The Perseids are the legacy of Comet Swift-Tuttle, discovered in 1862 by Lewis Swift and Horace Parnell Tuttle. The comet passes through the inner Solar System, where Earth is located, only once every 133 years. Each August, Earth encounters the trail of debris left behind by Swift-Tuttle, and we are treated to one of the best meteor showers of the year.
The rate at which the meteors fall is determined by where Comet Swift-Tuttle is in relation to Earth when Earth crosses Swift-Tuttle’s orbit. The concentration of meteors is higher when the comet is near Earth. In the early 20th century, the peak rate of the Perseid meteor shower was as low as 4 meteors per hour. When Swift-Tuttle was very close to Earth in 1993, however, the peak rate was between 200 and 500 meteors per hour.
The first record of the Perseid meteor shower comes from a Chinese manuscript written in A.D. 36. The Italian astronomer Giovanni Schiaparelli linked the Perseid shower to Comet Swift-Tuttle in 1866, four years after the comet was detected by modern astronomers.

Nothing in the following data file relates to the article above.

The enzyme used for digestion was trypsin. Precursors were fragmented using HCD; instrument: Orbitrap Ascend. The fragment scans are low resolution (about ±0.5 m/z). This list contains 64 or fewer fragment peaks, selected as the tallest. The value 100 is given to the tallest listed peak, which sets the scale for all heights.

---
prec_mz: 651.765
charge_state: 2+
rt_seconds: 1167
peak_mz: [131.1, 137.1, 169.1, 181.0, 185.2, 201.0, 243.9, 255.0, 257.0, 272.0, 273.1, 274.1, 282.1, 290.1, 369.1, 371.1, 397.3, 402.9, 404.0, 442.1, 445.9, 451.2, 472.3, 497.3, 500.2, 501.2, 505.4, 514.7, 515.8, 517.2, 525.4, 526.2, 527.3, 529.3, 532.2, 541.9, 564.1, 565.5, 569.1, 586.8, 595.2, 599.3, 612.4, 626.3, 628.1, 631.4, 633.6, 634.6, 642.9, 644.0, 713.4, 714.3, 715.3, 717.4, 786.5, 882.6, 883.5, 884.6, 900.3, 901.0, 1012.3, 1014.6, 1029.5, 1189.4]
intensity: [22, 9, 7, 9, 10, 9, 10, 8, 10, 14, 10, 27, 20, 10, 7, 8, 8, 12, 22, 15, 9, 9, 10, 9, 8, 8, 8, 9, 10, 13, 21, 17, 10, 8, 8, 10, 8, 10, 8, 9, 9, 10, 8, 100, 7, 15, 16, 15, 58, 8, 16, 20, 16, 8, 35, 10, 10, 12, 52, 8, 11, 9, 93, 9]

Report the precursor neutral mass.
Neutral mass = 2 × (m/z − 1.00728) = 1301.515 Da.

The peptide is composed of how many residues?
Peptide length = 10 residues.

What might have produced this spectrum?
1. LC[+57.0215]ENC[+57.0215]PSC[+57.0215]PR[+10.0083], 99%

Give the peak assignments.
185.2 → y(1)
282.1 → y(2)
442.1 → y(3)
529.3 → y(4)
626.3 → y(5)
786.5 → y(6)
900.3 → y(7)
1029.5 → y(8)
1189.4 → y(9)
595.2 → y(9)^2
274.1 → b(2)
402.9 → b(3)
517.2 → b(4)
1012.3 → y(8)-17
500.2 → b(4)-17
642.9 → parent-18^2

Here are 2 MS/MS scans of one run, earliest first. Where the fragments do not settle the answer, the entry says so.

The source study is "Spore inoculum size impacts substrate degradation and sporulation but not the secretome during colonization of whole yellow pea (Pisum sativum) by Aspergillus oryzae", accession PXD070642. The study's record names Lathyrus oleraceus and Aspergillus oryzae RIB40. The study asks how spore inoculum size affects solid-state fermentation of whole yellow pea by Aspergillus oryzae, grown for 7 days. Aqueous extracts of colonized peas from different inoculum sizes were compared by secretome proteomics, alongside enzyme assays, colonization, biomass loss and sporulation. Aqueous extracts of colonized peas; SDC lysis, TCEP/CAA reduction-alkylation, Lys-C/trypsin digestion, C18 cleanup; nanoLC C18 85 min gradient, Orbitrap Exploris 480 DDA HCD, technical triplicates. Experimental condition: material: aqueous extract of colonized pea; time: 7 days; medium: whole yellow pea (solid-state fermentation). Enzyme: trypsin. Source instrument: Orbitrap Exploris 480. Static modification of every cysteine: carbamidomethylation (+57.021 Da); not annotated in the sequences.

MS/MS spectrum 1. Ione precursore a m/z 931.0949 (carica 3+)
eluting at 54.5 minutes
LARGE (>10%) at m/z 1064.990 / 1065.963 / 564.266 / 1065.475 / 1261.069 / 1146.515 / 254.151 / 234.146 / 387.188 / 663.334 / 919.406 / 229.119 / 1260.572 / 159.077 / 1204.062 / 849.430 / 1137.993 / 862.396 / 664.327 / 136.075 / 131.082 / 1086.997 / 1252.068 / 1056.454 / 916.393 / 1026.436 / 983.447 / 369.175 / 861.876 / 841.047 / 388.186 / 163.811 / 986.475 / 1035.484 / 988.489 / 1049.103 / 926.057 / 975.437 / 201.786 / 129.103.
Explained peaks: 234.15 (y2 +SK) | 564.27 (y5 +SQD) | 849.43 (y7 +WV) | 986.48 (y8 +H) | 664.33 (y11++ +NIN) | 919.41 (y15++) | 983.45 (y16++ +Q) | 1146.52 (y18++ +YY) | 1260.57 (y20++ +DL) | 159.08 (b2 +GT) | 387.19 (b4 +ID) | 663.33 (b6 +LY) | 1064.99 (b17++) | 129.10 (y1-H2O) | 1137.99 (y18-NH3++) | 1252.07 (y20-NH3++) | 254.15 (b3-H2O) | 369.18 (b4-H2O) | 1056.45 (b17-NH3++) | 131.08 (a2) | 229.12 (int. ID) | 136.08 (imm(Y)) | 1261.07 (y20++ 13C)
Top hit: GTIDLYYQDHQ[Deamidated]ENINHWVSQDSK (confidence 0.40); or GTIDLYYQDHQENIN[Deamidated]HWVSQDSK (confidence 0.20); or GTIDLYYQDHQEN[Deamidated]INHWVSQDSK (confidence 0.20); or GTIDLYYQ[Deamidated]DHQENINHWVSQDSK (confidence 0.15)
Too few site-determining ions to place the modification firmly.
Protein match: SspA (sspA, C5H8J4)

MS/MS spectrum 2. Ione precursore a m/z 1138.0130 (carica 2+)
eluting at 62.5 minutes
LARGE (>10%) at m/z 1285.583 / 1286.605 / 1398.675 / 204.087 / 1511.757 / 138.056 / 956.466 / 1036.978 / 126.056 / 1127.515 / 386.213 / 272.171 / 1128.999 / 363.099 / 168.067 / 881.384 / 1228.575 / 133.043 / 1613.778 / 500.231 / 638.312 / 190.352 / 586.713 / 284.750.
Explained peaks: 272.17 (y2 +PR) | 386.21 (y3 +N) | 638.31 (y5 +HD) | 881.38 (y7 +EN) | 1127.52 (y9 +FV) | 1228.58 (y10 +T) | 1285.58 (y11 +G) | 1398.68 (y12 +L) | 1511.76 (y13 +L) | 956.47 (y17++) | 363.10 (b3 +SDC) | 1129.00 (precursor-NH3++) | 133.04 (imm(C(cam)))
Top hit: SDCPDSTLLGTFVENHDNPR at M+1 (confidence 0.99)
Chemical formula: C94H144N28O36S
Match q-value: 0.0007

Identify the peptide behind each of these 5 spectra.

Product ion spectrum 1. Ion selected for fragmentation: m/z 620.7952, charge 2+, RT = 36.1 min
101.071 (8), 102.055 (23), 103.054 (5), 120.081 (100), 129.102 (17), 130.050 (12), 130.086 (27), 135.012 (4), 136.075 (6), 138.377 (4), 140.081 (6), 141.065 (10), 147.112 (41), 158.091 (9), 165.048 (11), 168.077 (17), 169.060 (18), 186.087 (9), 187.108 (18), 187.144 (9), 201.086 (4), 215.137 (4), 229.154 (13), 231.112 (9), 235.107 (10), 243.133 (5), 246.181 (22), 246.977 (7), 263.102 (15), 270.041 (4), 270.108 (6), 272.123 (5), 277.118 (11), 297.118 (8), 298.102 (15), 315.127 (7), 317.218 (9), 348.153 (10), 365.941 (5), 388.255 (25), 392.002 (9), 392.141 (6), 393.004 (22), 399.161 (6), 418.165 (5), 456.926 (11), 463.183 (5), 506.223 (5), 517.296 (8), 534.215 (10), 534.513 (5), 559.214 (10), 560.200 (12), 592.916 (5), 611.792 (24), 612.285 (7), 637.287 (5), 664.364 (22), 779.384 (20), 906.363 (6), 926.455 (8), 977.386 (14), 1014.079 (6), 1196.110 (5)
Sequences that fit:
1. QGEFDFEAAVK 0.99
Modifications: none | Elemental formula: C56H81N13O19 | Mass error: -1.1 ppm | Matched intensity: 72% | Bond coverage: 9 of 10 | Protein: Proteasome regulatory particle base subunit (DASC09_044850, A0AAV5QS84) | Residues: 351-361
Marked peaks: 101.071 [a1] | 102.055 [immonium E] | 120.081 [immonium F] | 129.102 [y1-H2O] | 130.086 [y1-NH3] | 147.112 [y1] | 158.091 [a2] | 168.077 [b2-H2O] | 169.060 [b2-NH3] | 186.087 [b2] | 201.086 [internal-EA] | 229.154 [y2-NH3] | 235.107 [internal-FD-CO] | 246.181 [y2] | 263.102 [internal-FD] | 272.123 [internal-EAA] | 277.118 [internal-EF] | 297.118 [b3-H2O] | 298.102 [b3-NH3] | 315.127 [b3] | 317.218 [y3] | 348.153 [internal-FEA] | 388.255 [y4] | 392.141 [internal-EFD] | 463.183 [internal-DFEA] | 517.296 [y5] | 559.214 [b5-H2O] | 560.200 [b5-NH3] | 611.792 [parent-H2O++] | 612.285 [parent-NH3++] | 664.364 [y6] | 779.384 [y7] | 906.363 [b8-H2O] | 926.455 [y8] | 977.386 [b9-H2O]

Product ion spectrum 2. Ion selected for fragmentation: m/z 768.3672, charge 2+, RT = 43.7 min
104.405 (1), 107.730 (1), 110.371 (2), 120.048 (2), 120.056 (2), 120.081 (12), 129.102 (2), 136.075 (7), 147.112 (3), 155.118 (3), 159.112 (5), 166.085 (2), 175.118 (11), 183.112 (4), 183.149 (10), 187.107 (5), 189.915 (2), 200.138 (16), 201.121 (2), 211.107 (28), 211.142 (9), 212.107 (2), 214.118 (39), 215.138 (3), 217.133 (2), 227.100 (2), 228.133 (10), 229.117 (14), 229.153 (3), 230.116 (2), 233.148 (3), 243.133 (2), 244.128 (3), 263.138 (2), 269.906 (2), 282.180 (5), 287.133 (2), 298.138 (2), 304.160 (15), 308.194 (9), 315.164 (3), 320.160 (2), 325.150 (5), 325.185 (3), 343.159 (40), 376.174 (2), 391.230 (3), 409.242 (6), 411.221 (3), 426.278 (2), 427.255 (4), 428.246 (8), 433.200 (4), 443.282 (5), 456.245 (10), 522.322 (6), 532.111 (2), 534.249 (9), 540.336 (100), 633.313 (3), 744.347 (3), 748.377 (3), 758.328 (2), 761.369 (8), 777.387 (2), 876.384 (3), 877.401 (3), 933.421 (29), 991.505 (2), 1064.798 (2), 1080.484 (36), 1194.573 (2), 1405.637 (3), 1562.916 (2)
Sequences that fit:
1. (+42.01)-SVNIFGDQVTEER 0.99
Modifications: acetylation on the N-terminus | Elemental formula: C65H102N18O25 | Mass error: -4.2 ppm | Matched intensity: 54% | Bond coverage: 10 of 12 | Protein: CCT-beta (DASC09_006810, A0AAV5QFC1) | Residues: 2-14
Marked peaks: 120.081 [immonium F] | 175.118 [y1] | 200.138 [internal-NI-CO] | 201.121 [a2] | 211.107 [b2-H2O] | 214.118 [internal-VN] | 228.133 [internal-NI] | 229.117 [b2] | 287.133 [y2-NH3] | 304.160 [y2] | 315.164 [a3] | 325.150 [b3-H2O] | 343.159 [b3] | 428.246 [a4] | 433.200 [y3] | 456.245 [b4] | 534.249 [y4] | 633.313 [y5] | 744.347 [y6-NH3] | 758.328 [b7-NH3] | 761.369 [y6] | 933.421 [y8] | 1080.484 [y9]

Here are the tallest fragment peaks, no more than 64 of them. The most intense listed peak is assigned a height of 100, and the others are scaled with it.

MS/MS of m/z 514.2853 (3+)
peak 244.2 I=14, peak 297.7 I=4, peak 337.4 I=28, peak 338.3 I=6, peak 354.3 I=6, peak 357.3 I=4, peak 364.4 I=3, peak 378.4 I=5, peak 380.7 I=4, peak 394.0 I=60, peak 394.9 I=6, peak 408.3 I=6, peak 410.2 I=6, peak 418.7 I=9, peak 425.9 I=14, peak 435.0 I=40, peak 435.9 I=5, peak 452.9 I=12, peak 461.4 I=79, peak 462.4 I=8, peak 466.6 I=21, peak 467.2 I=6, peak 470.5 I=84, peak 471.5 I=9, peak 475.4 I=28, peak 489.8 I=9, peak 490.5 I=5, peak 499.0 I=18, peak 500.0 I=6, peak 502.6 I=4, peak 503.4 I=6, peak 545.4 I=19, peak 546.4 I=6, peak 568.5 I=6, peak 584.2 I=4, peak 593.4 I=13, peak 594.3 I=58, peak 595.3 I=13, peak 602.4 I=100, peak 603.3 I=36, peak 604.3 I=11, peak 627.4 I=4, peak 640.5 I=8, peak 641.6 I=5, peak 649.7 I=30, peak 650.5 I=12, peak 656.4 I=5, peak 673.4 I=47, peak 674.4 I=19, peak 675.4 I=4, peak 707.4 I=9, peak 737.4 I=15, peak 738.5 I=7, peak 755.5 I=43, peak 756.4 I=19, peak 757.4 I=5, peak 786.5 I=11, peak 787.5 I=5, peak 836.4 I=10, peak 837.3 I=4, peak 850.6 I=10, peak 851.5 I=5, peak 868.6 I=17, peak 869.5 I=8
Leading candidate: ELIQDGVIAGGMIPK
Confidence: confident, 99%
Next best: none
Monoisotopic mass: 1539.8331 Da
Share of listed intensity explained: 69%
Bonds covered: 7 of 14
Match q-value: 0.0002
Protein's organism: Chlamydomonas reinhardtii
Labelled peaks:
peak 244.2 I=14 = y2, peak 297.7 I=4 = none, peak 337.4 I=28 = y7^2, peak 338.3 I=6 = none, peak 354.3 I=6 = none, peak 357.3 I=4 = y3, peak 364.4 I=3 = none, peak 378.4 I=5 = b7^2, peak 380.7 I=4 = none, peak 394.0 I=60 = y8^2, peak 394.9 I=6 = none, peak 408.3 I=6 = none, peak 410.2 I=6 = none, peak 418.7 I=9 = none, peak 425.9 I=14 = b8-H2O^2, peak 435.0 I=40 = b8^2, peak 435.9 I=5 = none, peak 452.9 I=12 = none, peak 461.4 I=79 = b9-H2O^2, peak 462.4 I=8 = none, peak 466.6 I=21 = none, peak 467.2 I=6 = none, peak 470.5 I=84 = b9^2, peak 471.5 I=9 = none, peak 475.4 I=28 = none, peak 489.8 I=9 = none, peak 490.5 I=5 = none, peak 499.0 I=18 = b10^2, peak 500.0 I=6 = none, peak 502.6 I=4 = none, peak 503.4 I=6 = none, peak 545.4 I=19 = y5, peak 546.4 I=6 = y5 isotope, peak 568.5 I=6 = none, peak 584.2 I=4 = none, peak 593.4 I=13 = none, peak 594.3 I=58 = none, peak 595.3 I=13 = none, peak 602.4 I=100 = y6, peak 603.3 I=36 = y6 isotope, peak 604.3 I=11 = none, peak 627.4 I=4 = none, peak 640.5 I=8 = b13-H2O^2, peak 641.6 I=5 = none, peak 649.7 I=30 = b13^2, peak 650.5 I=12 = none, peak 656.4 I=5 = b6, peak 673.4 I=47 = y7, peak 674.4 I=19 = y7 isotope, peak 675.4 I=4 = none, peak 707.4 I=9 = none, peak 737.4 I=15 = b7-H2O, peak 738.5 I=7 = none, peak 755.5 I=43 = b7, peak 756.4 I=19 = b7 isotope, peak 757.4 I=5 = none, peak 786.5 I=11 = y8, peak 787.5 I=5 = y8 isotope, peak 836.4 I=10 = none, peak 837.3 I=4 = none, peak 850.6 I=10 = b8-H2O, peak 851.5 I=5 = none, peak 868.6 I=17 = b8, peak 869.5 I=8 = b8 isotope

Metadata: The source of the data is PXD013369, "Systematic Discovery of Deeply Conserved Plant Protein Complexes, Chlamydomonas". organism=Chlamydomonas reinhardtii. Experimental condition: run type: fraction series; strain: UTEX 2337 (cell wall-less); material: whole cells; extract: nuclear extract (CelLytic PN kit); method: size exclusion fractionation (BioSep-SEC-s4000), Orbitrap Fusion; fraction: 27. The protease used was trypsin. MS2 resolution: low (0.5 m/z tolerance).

Mark Your Calendars
In case both August 11 and 12 are cloudy, we’ll get another chance on December 13, when the great Geminid meteor shower performs under perfect moonless conditions. Then again, that means huddling outdoors in mid-December. So let’s hope the weather cooperates for the summer Perseids!
Bob Berman, astronomer editor for The Old Farmer’s Almanac, covers everything under the Sun (and Moon)! Bob is the world’s most widely read astronomer and has written ten popular books. Read More from Bob Berman